The Guam Election Commission commissioners gave themselves homework at the end of last night’s regular meeting — to read sections of Guam law and analyze the exact meaning of language on the political status plebiscite.
The assignment came in response to a discussion on Bill 154, which proposes changes to current law regarding the political status vote, and which prompted larger questions about the content and intent of current law as it relates to the plebiscite.
Guam law requires that the island’s native inhabitants vote on the three political status options — statehood, independence or free association with the United States.
The Commission on Decolonization was created in 1997 and given the task of creating a registry of Chamorro voters — defined by law as those living on Guam who were made U.S. citizens by the Organic Act in 1950, and their descendants — and holding a non-binding plebiscite vote on political status.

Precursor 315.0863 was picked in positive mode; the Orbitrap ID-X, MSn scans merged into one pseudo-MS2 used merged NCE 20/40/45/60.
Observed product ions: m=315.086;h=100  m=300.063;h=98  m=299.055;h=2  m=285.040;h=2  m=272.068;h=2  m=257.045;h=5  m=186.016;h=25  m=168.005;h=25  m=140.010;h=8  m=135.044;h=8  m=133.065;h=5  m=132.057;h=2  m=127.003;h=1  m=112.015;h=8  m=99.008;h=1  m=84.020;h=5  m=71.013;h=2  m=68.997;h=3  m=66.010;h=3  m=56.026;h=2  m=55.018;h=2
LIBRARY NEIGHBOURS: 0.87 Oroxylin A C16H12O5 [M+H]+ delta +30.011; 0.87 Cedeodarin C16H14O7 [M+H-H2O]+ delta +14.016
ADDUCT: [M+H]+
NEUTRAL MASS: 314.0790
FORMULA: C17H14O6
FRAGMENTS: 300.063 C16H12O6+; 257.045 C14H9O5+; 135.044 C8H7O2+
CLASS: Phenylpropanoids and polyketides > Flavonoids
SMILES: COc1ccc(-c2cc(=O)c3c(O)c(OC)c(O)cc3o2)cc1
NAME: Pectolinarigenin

Bill 154, introduced by Sen. Judith Guthertz, attempts to get the plebiscite back on track by requiring that the Guam Election Commission hold a self-determination vote during the 2014 primary election. Ahead of the vote, the Guam Election Commission would be required to set up a registration system at all voting precincts during the mid-term election next year.
During the GEC meeting, board members expressed concern about both the cost and the logistical difficulty of registering people for the Decolonization Registry during the next primary and general elections.